Reproductive Toxicology 11/2010; 31(4):375-82. · 3.14 Impact Factor
  • Reproductive Toxicology - REPROD TOXICOL. 01/2010; 30(2):236-236.
  • 09/2009;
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    ABSTRACT: The embryonic stem cell test (EST) has been proposed as an in vitro assay that might reduce animal experimentation in regulatory developmental toxicology. So far, evaluation of the EST was not performed using compounds within distinct chemical classes. Evaluation within a distinct class of chemically related compounds can define the usefulness of the assay for the chemical class tested. The aim of the present study was to evaluate the relative sensitivity of the EST for a selected series of homologous compounds and to compare the data to the relative developmental toxicity of the compounds in vivo. To this end a series of proximate developmentally toxic glycol ether alkoxy acid metabolites was tested in the EST. All glycol ether alkoxy acid metabolites tested showed a concentration-dependent inhibition of cardiomyocyte differentiation at noncytotoxic concentrations, with methoxyacetic acid as the most potent compound followed by ethoxyacetic acid, butoxyacetic acid, and phenoxyacetic acid, respectively. The potency ranking of the compounds in the EST corresponds with the available in vivo data. The relative differences between the potencies of the compounds appeared more pronounced in the in vivo studies than in the EST. A possible explanation for this discrepancy could be the difference in the kinetics of the compounds in vivo as compared with their in vitro kinetics. This study illustrates that the EST can be used to set priorities for developmental toxicity testing within classes of related compounds.
    Toxicological Sciences 05/2009; 110(1):117-24. · 4.33 Impact Factor
  • [Show abstract] [Hide abstract]
    ABSTRACT: At present, regulatory assessment of systemic toxicity is almost solely carried out using animal models. The European Commission's REACH legislation stimulates the use of animal-free approaches to obtain information on the toxicity of chemicals. In vitro toxicity tests provide in vitro concentration-response curves for specific target cells, whereas in vivo dose-response curves are regularly used for human risk assessment. The present study shows an approach to predict in vivo dose-response curves for developmental toxicity by combining in vitro toxicity data and in silico kinetic modeling. A physiologically based kinetic (PBK) model was developed, describing the kinetics of four glycol ethers and their embryotoxic alkoxyacetic acid metabolites in rat and man. In vitro toxicity data of these metabolites derived in the embryonic stem cell test were used as input in the PBK model to extrapolate in vitro concentration-response curves to predicted in vivo dose-response curves for developmental toxicity of the parent glycol ethers in rat and man. The predicted dose-response curves for rat were found to be in concordance with the embryotoxic dose levels measured in reported in vivo rat studies. Therefore, predicted dose-response curves for rat could be used to set a point of departure for deriving safe exposure limits in human risk assessment. Combining the in vitro toxicity data with a human PBK model allows the prediction of dose-response curves for human developmental toxicity. This approach could therefore provide a means to reduce the need for animal testing in human risk assessment practices.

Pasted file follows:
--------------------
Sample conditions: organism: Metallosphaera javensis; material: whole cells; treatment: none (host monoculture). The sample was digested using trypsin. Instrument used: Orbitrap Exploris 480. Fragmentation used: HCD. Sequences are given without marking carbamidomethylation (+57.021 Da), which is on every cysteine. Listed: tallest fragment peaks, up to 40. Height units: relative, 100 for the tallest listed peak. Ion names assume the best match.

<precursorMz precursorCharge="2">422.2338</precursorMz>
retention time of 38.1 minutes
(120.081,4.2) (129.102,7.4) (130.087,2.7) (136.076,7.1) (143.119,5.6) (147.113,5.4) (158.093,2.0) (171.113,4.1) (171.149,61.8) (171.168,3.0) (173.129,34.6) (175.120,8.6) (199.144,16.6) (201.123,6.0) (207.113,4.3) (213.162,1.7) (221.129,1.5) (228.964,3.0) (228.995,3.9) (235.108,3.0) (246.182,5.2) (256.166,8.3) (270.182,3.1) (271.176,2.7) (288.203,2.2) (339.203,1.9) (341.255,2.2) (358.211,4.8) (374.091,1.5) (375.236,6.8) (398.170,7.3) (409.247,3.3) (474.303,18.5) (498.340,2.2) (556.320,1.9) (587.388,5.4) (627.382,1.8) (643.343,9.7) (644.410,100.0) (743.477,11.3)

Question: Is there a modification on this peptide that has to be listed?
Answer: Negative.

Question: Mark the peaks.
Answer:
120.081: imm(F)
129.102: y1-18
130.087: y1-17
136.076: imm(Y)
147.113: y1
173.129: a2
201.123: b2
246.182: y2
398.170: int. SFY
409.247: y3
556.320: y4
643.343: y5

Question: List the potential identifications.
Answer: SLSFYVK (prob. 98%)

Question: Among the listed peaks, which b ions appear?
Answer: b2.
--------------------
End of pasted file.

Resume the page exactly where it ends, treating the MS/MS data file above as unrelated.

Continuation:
Publication Stats

88 Citations
32.94 Total Impact Points

Institutions

  • 2009–2014
    • Universiteit Utrecht
      • Institute for Risk Assessment Sciences (IRAS)
      Utrecht, Utrecht, Netherlands
  • 2009–2013
    • National Institute for Public Health and the Environment (RIVM)
      • Laboratory for Health Protection Research
      Utrecht, Utrecht, Netherlands